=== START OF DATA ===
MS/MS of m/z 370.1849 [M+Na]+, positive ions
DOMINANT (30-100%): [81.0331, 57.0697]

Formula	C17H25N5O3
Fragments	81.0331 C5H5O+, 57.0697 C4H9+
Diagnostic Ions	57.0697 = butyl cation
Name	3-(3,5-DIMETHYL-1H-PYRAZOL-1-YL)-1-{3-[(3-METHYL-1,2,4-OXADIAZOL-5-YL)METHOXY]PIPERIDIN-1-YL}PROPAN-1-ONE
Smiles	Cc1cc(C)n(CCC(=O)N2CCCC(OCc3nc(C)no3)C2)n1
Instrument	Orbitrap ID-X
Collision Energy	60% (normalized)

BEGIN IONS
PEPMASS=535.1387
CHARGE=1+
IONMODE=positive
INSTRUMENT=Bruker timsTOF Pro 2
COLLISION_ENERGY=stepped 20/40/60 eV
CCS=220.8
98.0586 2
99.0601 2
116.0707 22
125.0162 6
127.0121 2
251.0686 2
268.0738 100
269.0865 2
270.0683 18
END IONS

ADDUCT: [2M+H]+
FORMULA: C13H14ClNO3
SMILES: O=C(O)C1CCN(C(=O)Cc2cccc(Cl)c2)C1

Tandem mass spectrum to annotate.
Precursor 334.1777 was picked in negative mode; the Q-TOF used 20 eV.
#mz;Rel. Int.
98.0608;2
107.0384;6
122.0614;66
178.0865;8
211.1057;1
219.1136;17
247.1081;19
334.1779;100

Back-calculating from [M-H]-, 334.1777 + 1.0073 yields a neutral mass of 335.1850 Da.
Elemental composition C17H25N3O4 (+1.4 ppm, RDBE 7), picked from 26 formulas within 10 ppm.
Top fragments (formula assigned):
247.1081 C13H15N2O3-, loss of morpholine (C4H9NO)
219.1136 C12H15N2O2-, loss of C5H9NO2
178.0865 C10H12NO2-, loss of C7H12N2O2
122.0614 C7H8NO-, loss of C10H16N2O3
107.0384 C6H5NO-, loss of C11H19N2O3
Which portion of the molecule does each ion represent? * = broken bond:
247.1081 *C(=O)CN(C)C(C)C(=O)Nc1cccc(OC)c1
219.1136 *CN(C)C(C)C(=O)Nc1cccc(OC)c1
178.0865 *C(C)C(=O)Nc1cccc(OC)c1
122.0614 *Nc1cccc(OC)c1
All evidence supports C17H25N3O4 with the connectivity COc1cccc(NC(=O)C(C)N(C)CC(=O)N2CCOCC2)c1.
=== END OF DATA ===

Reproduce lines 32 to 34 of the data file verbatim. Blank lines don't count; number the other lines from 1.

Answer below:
#mz;Rel. Int.
98.0608;2
107.0384;6